wife and on the king’s daughter, wife of Asha, the philosopher, and the two women gave
birth that day to two sons, a month before their time, but nevertheless unto life and
strength and beauty. Now, according to the laws of Oas, a king could not rescind or
change his own decrees, for he had assumed the position of infallibility, whereupon he
had doomed to death kin of his kin, flesh of his flesh.
2. Accordingly, after search had been made in vain to find Zarathustra, the king repented
of his decree, but knew no way to justify a change of commandment. Asha, hearing of
this, came out of concealment, saying to himself: Now will I go to the king and hold him
to his decree, even demanding that he slay me also. So Asha came before So-qi, and after
saluting, said: O king, I have heard of thy strait, and am come to thee that I may counsel
3. The king was angered, and he said: Asha, my friend, hear thou thy king: Thou camest
before me, relating a marvelous story regarding an infant son of the virgin who saith she
never knew a man. Now, according to the laws of the City of the Sun, any man stating for
truth that which he cannot prove, is already adjudged to death. Shall not the law be
fulfilled, because, forsooth, thou art near me in blood?
4. Asha said: Most assuredly, O king, the laws must be carried out. Are they not the all
highest? For it followeth that man being the all highest person, his laws, above all else,
must never be set aside. Therefore, thou shalt have me slain. Think not I am come before
thee to plead an excuse, in order to save myself; rather let all men perish than that the
king’s decrees go amiss.
5. The king said: Thou art wise, O Asha. The laws cannot err, for they are the standard by
which to judge all else. And he who hath risen to be king standeth by nature the infallible
highest of all things. History hath proven this. But yet hear me, thou who hast wisdom
from the movements of the sun and moon and stars: The king, being the all highest, how
can he be bound? Cannot he decree new decrees forever?
6. Asha said: I will not deceive thee, O king! I know thou art arguing not for me, but for
thine own infant son, and for thy daughter’s infant son. Neither have I come before thee in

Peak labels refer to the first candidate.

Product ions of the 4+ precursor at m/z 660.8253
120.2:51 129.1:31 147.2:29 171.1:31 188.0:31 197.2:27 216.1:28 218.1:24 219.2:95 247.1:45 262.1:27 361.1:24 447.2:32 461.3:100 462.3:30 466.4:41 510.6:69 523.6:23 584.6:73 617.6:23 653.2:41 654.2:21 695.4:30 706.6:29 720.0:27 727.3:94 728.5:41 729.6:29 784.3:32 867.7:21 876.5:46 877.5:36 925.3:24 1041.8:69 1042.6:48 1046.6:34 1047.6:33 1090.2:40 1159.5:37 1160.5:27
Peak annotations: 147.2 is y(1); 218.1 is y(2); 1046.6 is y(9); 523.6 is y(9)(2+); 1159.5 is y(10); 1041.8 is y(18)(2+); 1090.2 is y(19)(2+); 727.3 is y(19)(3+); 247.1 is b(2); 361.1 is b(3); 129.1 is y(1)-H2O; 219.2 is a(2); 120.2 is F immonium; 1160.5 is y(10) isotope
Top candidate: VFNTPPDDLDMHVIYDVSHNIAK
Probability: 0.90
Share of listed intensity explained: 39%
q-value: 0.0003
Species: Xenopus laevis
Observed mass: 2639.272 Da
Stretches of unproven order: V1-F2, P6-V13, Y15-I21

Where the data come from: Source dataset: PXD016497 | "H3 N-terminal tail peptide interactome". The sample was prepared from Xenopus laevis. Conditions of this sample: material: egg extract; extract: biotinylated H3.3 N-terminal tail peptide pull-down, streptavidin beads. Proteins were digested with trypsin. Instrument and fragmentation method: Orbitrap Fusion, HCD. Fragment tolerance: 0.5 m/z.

prowess, though I love life. But here is the matter: If thou change one law, thou admittest
that all laws made by man may also need changing; which is to say, wisdom is folly.
How, then, shall the judge, judge any man by the laws? Is it not setting up error in order
to find truth?
7. The king said: Thou reasonest well. Methought this morning, in my walk in the market
gardens, when the soldiers were spreading the scalps of their enemies in the sun to dry,
whether or no, in ages to come, the weaker nations and tribes of men might not attempt to
justify their right to life. And were the kings to admit fallibility in their decrees and laws,
no man can foresee the end; for even slaves and servants and women will raise up against
the laws, and claim their right to life. Wherein, then, would the earth be large enough for
all the people? Yet, wherefore, O Asha, cometh this heart-ache of mine against killing
mine own son?
8. Asha said: What are thy sympathies, O king? If thou wert to justify the escape of thy
child’s death for sympathy, would not my wife and my children justify their sympathy in
desiring me to live? Nay, sympathy is the enemy of law and justice. It is the evil in our
natures that crieth out for evil. The laws must be maintained; the decrees must be
maintained; the king’s word must be maintained. No man must suffer his judgment to go
higher than the law, or the decree, or the king.
9. Asha said: This is the City of the Sun. If this city goeth back on its own laws, what will
not the tributary cities do? Will not they also begin to disrespect the laws, or say: Perhaps
the laws are in error? This will come to anarchy. To one purpose only can a great city
be maintained. To divide the purposes and judgment of men is to scatter to the four
winds the glory of our civil liberty. Was it not disrespect of the laws, combined with
superstition, that caused the nations of ancients to perish?
10. The king said: What shall I do, O Asha? My son hath smiled in my face!
11. Asha said: Thou shalt send me and thy son and thy daughter’s son, and all male
infants to the slaughter’s pen, and have us all beheaded and cast into the fire. Otherwise, it
will come true what the infant Zarathustra hath said: Behold, my hand shall smite the city
of Oas, and it shall fall as a heap of straw.
12. Think not, O king, I am superstitious and fear such threats; but this I perceive: Suffer
the laws to be impeached, and every man in Oas will set up to interpret the laws to be
wrong and himself right. And thy officers will rebel against thee on all sides, and the
glory of thy kingdom will perish.
13. After the city had been searched for thirty days, and the virgin and child not found,
the king appointed a day for the slaughter, according to his former decree; and there
were ninety thousand male infants adjudged to death, the king’s son among the rest.
14. Whilst these matters were maturing, the Lord went to Choe’jon, and inspired him to
make songs about Zarathustra, the infant that was stronger than a king. And also songs
about the decree of death to the ninety thousand infant sons of Oas. And the beauty of the
songs, together with the nature of these proceedings, caused the songs to be sung in the
streets day and night; and the songs, in satire, approved of the horrors, so that even the
king could not interdict the singing.